An easing of tensions between Russia and the United States began with Bush and Putin’s first formal summit talks, in Slovenia last June. The real breakthrough, however, seems to have followed the events of September 11 and Putin’s decision to enlist in the U.S. antiterror war. Some eight-and-a-half months later Russian-U.S. relations are friendlier than they have been since the early 1990s, and Moscow now has a formerly unimaginable formal role in the policy deliberations of the NATO alliance. Russia has simultaneously distanced itself from Beijing, not only by aligning with the United States but also by tilting strongly toward India, China’s main regional rival. Relations between Washington and its long-time allies in Western Europe, meanwhile, have grown testy. And Russia’s own ties to the EU–though still on an upward trajectory–have become ambivalent enough that some in Europe are warning of a new Russian-U.S. axis aimed against Europe.
Whether geopolitical developments will continue along these same lines is difficult to say, however. There remain numerous real and potential points of friction between Moscow and Washington, and, more generally, major developments in any of the world’s current trouble spots could quickly reshuffle today’s emerging diplomatic alignments. The most obvious trigger points are South Asia, the Middle East and Iraq. If not properly managed, a decision by the United States to launch military action aimed at toppling Saddam Hussein, for example, could poison the Russian-U.S. relationship and might unite Europe, Russia and China in opposition to U.S. policy. Mounting tensions between India and Pakistan constitute an even bigger potential threat to the emerging international order; all bets would be off in the event of a shooting war between those two nuclear armed states.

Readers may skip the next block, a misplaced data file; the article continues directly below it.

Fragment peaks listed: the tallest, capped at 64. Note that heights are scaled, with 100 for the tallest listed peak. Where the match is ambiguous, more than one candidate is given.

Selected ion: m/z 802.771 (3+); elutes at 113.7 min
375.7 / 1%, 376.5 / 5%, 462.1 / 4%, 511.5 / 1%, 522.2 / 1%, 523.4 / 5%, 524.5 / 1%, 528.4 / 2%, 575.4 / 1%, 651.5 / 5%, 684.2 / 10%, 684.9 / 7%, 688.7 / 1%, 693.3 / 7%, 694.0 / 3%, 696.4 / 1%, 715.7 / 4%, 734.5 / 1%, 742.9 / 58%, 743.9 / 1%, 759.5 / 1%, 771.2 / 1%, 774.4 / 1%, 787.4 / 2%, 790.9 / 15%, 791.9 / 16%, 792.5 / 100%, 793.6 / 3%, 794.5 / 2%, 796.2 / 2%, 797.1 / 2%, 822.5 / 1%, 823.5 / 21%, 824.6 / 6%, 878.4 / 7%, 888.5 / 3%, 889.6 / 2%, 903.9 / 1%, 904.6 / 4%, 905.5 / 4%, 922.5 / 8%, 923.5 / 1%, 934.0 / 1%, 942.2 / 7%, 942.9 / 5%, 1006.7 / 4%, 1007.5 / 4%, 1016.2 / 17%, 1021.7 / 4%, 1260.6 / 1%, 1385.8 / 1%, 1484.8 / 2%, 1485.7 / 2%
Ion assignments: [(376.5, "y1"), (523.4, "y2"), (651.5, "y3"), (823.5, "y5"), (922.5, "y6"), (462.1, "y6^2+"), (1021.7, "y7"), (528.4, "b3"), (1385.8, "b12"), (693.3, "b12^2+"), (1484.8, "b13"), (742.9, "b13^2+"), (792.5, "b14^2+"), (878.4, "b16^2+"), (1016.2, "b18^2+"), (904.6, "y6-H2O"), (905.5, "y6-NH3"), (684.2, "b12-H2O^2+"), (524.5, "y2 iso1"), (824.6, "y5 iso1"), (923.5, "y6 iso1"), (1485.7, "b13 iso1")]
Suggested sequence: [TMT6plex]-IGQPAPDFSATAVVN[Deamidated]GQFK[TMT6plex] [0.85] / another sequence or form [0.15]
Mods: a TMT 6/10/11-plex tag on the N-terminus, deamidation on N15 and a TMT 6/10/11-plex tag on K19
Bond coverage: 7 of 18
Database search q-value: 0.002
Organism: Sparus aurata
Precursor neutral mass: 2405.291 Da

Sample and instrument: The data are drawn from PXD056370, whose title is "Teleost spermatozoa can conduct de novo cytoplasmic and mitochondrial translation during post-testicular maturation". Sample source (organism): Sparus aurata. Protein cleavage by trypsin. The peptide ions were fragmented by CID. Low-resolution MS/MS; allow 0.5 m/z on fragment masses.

NEMTSOV SHARPLY CRITIQUES PUTINISM.